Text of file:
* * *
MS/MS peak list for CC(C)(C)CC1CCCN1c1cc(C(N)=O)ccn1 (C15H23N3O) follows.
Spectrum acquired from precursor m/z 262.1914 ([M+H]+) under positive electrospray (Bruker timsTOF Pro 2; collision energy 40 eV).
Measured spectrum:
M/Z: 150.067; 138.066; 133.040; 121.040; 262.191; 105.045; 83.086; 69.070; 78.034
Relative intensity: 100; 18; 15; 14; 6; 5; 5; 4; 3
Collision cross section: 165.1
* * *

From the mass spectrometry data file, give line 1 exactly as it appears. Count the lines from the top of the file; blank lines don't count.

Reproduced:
MS/MS peak list for CC(C)(C)CC1CCCN1c1cc(C(N)=O)ccn1 (C15H23N3O) follows.